Kidney transplantation is the preferred treatment option for end stage kidney disease, but infectious and immunological complications limit the lifespan of kidney transplants. Urinary tract infections (UTI) occur at an alarmingly high rate after kidney transplantation and are associated with urosepsis, allograft loss, and mortality. The current gold standard for diagnosis of UTI is bacterial culture. Culture-based tests are, however, limited by their ability to detect only culturable bacteria, do not inform about co-infections and commensal microbiota, do not inform about bacterial growth dynamics, and do not inform about the host's response to infection. The goal of this proposal is to invent and apply genomic assays of urinary cell-free DNA that can simultaneously inform about the composition of the urinary microbiome, growth dynamics of pathogens associated with UTI, tissue injury in the graft, and the host's immune response to infection. A unique opportunity for this work is our large cohort of over 250 kidney transplant recipients in which we have serial biobanked urine specimens as well as routine conventional urine cultures in the first 3 months of transplantation. Using a newly developed single-stranded DNA library preparation technique, we will profile 290 urinary samples for cfDNA: i) serial samples from transplant recipients with UTI (prior to, during, and after UTI) ii) serial samples from recipients with recurrent UTIs; iii) samples from recipients with asymptomatic UTI and negative urinanalysis; and iv) samples from recipients who do not develop UTI in the first 3 months of transplantation. We will profile the dynamic urinary microbiome prior to, during, and after UTI in kidney transplantation. We will investigate whether cfDNA profiles are associated with UTI as well as whether they can anticipate UTI, UTI recurrence, and multi-drug resistant UTI. Based on the concept that bacterial genome replication rates and growth dynamics can be estimated from analyses of metagenomic sequence coverage, we will estimate growth dynamics over time and in response to antibiotic therapy in patients with UTI and recurrent UTI. We will monitor the host response to UTI via analyses of nucleosome footprints comprised within cfDNA and via donor specific cfDNA. Our pilot studies indicate that i) the structures of nucleosomal arrays in transcriptional regulatory elements are preserved and comprised within urinary cfDNA, and ii) that an analysis of nucleosomal occupancy in gene promoters can be used to quantify gene expression. We will investigate the differential host's response in subjects who have symptomatic UTI with positive urinalysis and asymptomatic UTI with negative urinalysis and the differential host's response in UTI patients after antibiotic treatment. We will assess tissue injury to the allograft in the scope of UTI, using donor specific cfDNA as a marker of allograft injury. Successful implementation of this proposal will provide a novel understanding of the pathogenesis of UTI as well as open new avenues for the utilization of cfDNA profiling as a sensitive and noninvasive transplant monitoring tool.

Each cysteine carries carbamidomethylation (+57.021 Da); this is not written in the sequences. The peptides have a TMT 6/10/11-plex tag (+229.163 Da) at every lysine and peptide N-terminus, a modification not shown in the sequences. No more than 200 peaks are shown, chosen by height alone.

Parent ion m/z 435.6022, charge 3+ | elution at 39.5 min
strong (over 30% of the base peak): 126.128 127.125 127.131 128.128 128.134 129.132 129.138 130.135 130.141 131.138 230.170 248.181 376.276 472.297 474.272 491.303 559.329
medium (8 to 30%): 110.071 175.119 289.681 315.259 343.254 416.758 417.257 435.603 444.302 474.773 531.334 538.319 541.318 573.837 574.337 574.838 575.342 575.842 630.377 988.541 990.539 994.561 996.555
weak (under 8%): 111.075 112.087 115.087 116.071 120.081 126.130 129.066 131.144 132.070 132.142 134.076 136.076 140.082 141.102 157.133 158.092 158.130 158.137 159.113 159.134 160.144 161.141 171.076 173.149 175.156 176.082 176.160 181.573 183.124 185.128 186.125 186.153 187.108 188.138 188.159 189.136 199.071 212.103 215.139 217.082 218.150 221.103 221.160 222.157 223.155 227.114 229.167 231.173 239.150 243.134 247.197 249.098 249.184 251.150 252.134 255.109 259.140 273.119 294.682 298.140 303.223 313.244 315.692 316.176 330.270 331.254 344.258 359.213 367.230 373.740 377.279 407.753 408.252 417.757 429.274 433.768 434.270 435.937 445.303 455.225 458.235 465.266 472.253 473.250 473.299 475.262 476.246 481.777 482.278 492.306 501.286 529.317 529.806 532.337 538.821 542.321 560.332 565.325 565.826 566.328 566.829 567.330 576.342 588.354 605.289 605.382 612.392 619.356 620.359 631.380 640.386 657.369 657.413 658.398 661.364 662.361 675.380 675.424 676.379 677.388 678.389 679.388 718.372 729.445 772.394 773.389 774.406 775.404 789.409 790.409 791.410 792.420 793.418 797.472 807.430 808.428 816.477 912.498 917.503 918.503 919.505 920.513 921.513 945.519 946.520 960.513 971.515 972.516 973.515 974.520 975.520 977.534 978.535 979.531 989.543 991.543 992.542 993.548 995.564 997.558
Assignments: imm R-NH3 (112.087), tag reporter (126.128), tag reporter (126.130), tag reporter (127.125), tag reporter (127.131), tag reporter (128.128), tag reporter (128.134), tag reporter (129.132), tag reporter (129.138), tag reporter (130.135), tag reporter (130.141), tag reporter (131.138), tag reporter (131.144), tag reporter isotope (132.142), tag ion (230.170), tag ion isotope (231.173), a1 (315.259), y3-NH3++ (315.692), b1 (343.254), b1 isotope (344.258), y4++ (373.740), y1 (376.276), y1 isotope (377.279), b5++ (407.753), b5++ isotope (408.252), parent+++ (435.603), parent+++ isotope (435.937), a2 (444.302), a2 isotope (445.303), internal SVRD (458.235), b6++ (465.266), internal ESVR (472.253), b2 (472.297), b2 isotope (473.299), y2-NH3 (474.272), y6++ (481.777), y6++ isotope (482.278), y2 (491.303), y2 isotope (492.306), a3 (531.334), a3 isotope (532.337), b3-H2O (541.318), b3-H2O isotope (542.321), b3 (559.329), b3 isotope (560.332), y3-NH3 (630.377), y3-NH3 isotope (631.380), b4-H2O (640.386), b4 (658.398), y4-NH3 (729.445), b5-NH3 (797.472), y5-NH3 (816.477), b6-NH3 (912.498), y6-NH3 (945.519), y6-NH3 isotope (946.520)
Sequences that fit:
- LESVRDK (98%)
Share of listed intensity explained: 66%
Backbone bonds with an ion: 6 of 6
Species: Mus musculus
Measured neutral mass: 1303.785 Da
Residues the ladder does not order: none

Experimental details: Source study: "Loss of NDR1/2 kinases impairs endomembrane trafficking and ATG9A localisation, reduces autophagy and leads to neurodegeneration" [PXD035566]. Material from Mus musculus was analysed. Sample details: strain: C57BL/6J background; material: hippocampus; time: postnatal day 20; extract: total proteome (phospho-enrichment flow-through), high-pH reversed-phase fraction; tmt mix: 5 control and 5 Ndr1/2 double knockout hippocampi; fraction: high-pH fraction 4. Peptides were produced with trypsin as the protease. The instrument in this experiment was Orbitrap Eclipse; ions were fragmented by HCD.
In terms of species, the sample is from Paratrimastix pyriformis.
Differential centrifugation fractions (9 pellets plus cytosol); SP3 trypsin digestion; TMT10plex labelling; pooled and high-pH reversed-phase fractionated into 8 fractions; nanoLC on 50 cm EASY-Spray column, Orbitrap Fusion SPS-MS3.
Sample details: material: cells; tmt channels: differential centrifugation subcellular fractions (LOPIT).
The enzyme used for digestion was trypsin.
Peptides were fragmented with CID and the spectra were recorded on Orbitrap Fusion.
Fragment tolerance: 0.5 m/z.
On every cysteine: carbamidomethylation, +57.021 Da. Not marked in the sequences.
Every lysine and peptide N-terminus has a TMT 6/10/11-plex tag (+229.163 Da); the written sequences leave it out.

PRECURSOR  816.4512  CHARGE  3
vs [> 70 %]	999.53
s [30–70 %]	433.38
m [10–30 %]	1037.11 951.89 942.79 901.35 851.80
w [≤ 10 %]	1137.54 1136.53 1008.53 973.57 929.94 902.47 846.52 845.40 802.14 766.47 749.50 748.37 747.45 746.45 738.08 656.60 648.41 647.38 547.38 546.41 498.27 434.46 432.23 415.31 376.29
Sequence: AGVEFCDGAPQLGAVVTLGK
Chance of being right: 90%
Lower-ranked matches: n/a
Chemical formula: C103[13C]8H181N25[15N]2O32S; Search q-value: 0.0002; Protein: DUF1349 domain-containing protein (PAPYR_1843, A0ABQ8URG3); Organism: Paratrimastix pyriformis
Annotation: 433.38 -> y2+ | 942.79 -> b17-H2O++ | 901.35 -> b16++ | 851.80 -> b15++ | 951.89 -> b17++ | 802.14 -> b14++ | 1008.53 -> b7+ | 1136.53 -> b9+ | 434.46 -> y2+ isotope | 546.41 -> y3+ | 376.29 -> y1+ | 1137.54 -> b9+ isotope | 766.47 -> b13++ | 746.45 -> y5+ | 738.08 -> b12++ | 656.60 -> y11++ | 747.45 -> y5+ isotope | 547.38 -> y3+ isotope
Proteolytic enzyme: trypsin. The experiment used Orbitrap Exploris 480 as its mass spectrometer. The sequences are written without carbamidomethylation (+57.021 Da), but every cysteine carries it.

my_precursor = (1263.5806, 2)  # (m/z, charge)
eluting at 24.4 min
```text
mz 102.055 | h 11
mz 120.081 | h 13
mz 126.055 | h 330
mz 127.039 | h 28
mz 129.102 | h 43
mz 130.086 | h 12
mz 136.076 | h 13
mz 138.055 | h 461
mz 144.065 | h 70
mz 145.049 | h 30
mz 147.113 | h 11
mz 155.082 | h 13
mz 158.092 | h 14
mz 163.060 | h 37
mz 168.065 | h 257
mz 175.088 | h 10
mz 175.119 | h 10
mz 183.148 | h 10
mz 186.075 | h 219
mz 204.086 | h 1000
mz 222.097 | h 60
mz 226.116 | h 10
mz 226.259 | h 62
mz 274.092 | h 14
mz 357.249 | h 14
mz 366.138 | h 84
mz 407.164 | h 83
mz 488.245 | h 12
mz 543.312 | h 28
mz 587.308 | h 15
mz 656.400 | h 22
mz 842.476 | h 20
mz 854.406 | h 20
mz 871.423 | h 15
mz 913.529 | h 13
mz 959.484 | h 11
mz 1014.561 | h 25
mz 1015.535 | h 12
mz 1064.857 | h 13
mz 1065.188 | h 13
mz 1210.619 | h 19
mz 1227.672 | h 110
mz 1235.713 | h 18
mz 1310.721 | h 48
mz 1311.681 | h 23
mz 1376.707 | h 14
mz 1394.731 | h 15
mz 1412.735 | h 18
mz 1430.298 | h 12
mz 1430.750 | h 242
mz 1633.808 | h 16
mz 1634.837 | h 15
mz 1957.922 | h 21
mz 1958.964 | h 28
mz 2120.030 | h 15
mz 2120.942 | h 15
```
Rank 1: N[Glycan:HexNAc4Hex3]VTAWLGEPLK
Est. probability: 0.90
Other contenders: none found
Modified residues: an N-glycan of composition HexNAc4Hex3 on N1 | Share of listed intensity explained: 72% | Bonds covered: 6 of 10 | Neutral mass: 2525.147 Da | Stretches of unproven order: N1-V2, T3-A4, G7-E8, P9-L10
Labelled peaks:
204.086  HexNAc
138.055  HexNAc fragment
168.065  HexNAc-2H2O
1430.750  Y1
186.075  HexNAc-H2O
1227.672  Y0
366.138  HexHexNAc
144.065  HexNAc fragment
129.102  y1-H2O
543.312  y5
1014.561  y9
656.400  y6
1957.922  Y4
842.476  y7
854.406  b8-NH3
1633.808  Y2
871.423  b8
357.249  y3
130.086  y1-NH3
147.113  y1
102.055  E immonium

Public Health Relevance

Urinary tract infection (UTI) is a common complication that can cause significant morbidity and mortality in the kidney transplant population. In this project, we will invent and apply shotgun sequencing of urinary cell-free DNA that will allow us to understand the composition of urine bacteria, bacterial growth dynamics, tissue injury in the transplanted kidney, and the host's response to UTI. The data generated will help advance our understanding of the pathogenesis of UTI as well as the use of urinary cell-free DNA as a sensitive and noninvasive transplant monitoring tool.

National Institute of Health (NIH)
National Institute of Allergy and Infectious Diseases (NIAID)
Exploratory/Developmental Grants (R21)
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Clinical Research and Field Studies of Infectious Diseases Study Section (CRFS)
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Robien, Mark Andrew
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Weill Medical College of Cornell University
Internal Medicine/Medicine
Schools of Medicine
New York
United States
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Burnham, Philip; Dadhania, Darshana; Heyang, Michael et al. (2018) Urinary cell-free DNA is a versatile analyte for monitoring infections of the urinary tract. Nat Commun 9:2412